Hallberg Rassy 412 -- This model launches next year and is from the famed pen of German Frers with the emphasis firmly on quality and longevity. Very much a classic design but plenty of modern options including electric winches and in-mast reefing.
Dufour 445 -- After a recent ownership change the French builder is resurgent and the 445 has been nominated for European Boat of the Year, thanks to a combination of quality build and value for money.

Ratings
Overall rating: 4.8/5.0
Mechanicals/Equipment/Rig, etc: 4.8/5.0
Packaging and Practicality: 4.5/5.0
On the water performance: 4.8/5.0
Value for money: 4.5/5.0
X-factor:4.8 /5.0

Specifications
Price: $665,000 (base boat)
Hull length: 12.81m (42.03ft)
LWL: 11.37m
Beam 4.10m
Draft :- standard: 2.10m 6.90ft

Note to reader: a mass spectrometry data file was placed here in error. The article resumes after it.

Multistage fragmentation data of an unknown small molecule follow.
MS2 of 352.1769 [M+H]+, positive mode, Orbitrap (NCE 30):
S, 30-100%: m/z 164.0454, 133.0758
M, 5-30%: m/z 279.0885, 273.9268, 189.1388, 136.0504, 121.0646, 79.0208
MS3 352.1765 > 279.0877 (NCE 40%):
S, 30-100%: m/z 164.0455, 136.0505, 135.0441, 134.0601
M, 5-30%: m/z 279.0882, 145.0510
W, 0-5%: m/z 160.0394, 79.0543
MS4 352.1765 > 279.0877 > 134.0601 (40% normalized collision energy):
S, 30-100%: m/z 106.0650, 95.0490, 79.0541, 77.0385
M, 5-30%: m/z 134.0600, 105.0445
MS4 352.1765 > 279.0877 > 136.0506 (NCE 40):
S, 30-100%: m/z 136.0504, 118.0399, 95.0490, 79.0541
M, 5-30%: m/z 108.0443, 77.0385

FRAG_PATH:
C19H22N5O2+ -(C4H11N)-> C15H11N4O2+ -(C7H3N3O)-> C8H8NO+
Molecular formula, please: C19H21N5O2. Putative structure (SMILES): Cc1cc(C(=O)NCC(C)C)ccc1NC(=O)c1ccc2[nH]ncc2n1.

Draft - shallow: 1.70m 5.60ft
Ballast - standard: 4,985 kg
Displacement light: 11,030 kg
Engine: Volvo Penta 4cyl 55hp
Water: 520 litres
Fuel 250 litres
Sail areas:
Mainsail: 53.0 sqm
Self-tacking Jib: 90 per cent 36.1 sqm
Genoa: 108 per cent: 43.5 sqm
Genoa 140 per cent: 56.6 sqm
Asymmetric Spinnaker: 158.2 sqm
SAD Ratio (108 per cent genoa & mainsail): 19.78
Design: X-Yachts Design Team

Distributor:
X-Yachts Australia, 64A The Quayside, Birkenhead Point, Drummoyne, NSW. 2047
Contact: Andrew Parkes, Tel: (02) 9719 9411, www.x-yachts.net.au

To comment on this article click here Published : Tuesday, 29 November 2011

Prices and specifications supplied are for the market in Australia only and were correct at time of first publication. boatsales.com.au makes no warranty as to the accuracy of specifications or prices. Please check with manufacturer or local dealer for current pricing and specifications.